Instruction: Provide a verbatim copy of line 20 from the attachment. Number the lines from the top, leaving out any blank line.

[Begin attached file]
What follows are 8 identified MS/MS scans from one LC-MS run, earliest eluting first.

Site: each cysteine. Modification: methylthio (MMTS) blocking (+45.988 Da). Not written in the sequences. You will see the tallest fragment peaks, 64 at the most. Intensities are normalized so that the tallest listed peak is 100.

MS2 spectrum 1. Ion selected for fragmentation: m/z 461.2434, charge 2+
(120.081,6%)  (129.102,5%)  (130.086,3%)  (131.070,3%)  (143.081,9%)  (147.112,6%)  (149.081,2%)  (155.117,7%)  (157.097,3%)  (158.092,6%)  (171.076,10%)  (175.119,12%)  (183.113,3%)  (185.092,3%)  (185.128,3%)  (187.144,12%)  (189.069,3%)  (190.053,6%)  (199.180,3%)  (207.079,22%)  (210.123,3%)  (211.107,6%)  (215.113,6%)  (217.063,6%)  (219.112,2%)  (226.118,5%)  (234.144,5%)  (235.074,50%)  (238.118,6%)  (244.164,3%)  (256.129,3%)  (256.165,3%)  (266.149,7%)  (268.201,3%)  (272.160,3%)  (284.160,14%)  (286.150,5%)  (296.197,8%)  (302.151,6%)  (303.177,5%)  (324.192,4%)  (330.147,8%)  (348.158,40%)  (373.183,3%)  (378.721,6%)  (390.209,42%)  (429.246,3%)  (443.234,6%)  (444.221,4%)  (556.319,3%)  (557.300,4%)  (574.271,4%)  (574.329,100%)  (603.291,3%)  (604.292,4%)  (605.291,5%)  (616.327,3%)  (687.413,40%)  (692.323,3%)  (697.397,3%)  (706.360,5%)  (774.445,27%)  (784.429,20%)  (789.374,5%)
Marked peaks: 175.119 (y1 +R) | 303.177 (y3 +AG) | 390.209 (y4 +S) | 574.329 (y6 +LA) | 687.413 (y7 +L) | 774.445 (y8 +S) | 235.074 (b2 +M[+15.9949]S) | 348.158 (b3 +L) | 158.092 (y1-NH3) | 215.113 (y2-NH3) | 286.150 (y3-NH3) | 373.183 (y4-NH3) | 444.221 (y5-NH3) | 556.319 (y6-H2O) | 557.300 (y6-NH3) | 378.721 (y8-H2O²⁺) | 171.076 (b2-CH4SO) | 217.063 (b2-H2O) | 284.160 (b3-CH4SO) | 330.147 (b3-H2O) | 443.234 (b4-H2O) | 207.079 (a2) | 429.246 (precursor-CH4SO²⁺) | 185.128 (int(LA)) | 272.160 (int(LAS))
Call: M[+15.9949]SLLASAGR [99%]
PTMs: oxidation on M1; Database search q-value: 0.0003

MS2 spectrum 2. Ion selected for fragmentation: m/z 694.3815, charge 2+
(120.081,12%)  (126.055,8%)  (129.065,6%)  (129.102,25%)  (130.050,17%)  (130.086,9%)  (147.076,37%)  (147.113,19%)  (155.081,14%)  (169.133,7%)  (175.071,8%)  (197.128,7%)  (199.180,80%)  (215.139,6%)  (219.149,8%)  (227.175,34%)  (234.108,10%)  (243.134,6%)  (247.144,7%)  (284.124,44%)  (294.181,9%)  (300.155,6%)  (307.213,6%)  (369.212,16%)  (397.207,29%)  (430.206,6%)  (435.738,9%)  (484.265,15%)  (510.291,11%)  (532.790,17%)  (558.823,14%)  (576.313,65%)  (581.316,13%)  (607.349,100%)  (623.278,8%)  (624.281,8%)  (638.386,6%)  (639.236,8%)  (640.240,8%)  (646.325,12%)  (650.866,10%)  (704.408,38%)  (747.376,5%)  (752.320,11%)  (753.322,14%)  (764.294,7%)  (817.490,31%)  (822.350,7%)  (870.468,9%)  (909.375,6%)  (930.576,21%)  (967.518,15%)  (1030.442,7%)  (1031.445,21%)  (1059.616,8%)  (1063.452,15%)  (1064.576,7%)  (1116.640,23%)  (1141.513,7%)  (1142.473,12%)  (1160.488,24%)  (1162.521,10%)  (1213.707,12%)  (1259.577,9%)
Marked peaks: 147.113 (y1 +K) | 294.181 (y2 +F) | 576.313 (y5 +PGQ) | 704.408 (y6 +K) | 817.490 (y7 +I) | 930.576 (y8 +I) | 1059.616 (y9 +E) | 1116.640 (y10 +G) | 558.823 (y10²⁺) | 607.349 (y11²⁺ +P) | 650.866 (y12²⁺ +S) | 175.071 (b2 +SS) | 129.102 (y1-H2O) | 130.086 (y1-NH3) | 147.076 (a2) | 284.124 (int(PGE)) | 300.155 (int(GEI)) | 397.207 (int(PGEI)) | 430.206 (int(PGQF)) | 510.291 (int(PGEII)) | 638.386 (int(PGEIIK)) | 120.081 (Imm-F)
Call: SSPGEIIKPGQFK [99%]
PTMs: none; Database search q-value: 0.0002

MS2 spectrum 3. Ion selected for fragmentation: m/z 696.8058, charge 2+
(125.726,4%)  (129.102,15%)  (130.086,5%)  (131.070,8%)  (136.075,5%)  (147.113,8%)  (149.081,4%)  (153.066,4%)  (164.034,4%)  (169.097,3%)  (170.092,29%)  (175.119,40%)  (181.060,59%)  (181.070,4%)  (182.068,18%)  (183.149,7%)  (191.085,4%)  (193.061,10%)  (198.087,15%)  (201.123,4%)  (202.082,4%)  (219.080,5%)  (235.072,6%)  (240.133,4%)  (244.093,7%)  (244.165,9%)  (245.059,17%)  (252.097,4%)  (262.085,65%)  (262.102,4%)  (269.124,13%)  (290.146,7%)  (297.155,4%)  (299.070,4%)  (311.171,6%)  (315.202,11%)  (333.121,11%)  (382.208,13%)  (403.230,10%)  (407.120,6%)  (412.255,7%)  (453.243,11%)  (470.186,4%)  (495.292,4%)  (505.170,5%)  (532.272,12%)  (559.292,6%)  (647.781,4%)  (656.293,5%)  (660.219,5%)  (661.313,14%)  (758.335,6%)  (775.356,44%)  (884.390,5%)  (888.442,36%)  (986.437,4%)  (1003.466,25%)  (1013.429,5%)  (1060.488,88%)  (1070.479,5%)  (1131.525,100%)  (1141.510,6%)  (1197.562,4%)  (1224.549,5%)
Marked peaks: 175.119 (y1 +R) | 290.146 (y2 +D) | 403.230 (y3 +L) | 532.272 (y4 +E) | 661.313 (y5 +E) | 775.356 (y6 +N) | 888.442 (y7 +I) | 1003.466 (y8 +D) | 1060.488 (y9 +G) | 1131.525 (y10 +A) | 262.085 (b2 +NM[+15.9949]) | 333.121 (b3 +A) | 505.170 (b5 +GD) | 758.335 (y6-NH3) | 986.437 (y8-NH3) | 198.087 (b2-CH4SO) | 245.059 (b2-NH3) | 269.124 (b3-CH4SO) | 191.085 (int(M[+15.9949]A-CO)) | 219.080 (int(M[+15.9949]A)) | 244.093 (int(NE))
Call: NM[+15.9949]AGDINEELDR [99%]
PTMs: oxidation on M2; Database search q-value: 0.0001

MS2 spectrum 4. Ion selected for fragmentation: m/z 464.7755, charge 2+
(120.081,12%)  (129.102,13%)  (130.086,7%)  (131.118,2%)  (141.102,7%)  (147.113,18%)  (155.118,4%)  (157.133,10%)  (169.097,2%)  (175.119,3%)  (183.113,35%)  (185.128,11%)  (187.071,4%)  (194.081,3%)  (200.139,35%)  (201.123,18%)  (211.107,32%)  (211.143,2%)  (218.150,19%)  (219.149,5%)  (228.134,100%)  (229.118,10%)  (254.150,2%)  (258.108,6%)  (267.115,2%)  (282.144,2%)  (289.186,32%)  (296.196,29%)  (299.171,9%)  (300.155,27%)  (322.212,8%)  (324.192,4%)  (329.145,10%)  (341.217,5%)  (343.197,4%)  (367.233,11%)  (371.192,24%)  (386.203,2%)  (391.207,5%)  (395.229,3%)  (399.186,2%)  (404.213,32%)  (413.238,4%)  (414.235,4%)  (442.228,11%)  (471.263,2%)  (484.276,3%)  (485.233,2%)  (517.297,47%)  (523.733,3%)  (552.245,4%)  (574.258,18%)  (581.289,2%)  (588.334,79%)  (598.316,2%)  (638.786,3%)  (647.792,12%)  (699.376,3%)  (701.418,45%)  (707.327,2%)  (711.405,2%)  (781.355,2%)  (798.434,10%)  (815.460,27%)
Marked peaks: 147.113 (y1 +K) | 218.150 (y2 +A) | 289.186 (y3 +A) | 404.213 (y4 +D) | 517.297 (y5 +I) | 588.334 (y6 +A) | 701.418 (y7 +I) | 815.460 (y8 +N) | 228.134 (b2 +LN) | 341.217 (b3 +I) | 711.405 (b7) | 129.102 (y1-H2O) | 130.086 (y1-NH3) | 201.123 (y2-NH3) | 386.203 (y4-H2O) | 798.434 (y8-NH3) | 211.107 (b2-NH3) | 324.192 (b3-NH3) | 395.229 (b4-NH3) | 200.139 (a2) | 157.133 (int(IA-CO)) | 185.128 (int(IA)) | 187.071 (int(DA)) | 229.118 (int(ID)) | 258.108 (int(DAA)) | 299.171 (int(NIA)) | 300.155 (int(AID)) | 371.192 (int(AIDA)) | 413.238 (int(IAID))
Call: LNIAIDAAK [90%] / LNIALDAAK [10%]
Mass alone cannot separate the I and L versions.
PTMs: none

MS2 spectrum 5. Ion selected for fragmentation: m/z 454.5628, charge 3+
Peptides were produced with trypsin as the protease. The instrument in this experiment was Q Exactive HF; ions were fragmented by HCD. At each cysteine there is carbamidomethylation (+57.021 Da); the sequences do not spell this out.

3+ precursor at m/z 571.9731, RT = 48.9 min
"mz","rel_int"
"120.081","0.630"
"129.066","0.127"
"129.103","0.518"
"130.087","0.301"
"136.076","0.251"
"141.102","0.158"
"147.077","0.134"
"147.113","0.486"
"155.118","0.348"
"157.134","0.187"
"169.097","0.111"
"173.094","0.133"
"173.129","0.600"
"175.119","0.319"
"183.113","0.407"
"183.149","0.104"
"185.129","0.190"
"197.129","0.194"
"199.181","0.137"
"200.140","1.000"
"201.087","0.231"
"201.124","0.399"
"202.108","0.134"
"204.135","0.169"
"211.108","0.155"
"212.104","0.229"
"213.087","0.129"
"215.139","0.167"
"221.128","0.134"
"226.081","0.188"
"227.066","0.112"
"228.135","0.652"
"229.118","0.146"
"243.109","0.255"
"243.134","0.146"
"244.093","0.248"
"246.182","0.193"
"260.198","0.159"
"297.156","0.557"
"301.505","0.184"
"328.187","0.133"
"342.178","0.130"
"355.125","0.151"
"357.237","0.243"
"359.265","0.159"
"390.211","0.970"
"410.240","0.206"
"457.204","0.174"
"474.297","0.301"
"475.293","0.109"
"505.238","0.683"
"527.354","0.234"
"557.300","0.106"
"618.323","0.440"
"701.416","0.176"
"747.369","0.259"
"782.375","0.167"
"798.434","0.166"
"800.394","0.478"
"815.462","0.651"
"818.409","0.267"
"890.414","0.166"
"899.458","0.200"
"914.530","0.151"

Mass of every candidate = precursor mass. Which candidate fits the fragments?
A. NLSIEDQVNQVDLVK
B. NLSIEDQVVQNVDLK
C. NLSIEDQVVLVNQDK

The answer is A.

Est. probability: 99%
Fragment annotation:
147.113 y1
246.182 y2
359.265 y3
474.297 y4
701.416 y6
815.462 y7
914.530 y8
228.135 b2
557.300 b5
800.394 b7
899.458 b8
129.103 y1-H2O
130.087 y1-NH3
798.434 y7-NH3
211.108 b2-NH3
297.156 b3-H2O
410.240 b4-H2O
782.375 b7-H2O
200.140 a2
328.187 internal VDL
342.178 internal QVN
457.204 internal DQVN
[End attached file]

Marked peaks: 147.113 (y1 +K) | 218.150 (y2 +A) | 289.186 (y3 +A) | 404.213 (y4 +D) | 517.297 (y5 +I) | 588.334 (y6 +A) | 701.418 (y7 +I) | 815.460 (y8 +N) | 228.134 (b2 +LN) | 341.217 (b3 +I) | 711.405 (b7) | 129.102 (y1-H2O) | 130.086 (y1-NH3) | 201.123 (y2-NH3) | 386.203 (y4-H2O) | 798.434 (y8-NH3) | 211.107 (b2-NH3) | 324.192 (b3-NH3) | 395.229 (b4-NH3) | 200.139 (a2) | 157.133 (int(IA-CO)) | 185.128 (int(IA)) | 187.071 (int(DA)) | 229.118 (int(ID)) | 258.108 (int(DAA)) | 299.171 (int(NIA)) | 300.155 (int(AID)) | 371.192 (int(AIDA)) | 413.238 (int(IAID))